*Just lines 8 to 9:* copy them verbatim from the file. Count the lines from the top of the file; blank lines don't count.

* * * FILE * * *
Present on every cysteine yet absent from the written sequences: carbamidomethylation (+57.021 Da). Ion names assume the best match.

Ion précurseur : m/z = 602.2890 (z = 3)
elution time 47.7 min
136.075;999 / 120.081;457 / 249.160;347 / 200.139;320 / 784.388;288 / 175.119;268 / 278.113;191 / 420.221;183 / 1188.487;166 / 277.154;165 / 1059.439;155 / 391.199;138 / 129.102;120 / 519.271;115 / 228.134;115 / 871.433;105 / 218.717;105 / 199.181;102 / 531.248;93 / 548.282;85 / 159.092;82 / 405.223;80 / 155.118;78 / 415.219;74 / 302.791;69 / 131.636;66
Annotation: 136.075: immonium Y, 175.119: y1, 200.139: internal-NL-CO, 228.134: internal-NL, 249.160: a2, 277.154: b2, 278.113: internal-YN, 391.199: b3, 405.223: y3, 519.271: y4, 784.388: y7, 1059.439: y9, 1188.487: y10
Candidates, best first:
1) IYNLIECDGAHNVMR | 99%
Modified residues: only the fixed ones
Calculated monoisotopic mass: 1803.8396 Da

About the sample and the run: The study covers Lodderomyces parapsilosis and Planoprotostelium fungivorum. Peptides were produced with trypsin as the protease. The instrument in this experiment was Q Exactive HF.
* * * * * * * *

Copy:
Modified residues: only the fixed ones
Calculated monoisotopic mass: 1803.8396 Da